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Unless you’re a multinational corporation, there’s a good chance that your marketing budgets are going to be reasonably restrictive. This means that you can’t just throw money at every conceivable campaign and simply hope for the best.
Exposure is great, but getting seen by the right people, in the right places at the right time is so much better.
Therefore you have to be a little canny about what you spend your budget on. Unfortunately there isn’t a one-size-fits-all solution either, so it’s up to you to identify what works and what doesn’t, targeting your efforts accordingly.
Search Engine Optimisation is free, or at least it is if you’re prepared to do all the work yourself and learn the techniques required to deliver the biggest benefits. Remember, some things will take more time than others and there is often a significant disparity in how effective things are likely to be.
So you have to be able to evaluate what is going to have the biggest impact now and in the future. On-page content will always have an impact on visitor-perception and search rankings, so churning out some decent copy to populate each page is a must. High quality links are well worth sourcing, but this can be done in partnership with PR and social activities. It’s not always easy to demand a link from a decent source, so you have to be able to serve up something in return.
Don’t get bogged down in activities that are likely to have little effect. For instance, just because everybody else appears to be trying to squeeze links out of Pinterest or Flickr, it doesn’t mean that you have to follow suit. SEO is becoming more of a natural process, particularly now that personalised and location-based factors are increasingly coming to the fore. This means you have to be cuter with how you market your site, which leads us nicely on to…
It’s been said a million times before in a million different ways, but social really is the future of online marketing. Google haven’t created Plus just for the sake of it. They are harvesting data, using it to improve their results and to create the personalised search results mentioned above.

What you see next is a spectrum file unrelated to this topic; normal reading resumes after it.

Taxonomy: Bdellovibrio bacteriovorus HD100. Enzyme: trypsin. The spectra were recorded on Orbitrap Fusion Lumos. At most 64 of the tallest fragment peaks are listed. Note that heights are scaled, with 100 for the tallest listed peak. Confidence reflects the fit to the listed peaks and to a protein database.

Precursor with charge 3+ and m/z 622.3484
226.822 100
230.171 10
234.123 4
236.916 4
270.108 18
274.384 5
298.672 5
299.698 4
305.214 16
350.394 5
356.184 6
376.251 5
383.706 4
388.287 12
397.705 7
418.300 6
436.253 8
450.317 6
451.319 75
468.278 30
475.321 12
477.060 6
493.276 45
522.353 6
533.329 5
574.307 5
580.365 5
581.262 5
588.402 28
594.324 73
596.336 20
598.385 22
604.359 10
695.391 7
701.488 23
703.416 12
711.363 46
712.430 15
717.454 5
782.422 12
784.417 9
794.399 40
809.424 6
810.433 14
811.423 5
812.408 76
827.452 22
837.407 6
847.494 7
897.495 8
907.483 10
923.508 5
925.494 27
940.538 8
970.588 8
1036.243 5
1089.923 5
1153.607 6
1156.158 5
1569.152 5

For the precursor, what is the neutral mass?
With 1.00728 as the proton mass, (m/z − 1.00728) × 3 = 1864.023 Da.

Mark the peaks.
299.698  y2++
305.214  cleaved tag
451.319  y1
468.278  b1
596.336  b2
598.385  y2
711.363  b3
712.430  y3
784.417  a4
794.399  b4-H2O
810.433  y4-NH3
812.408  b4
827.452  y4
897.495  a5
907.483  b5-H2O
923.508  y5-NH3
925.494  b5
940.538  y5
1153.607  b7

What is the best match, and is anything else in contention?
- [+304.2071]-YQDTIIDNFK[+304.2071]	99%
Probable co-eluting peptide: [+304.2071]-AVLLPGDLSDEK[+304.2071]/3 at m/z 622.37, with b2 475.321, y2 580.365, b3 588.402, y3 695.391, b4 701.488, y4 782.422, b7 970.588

This doesn’t necessarily mean that you absolutely have to have a Google+ account, or even Facebook and Twitter, but it’s important that you try to maintain some kind of social presence. Even if you only have the time for a few tweets or messages a day, this kind of interaction is vital for maintaining visibility and awareness amongst your audience. You can promote your content (press releases, blog posts and feature articles), giving it a greater presence and funnelling more traffic to your pages. You can also interact with people who talk about your brand or products, quashing false rumours, quelling dissatisfaction and making a great experience better for repeat customers.
Social profiles form a key part of modern-day branding and they can provide a tangible benefit to businesses of all sizes and types. The amount you choose to use it is entirely dependent on your available resources and how effective it proves to be. Should you find a massive improvement in site traffic and conversions as a result, it would be well worth investing a little more of your marketing budget in managing your profiles. However, it isn’t for everybody, and so you will have to decide what you’re comfortable with and whether it works for your business.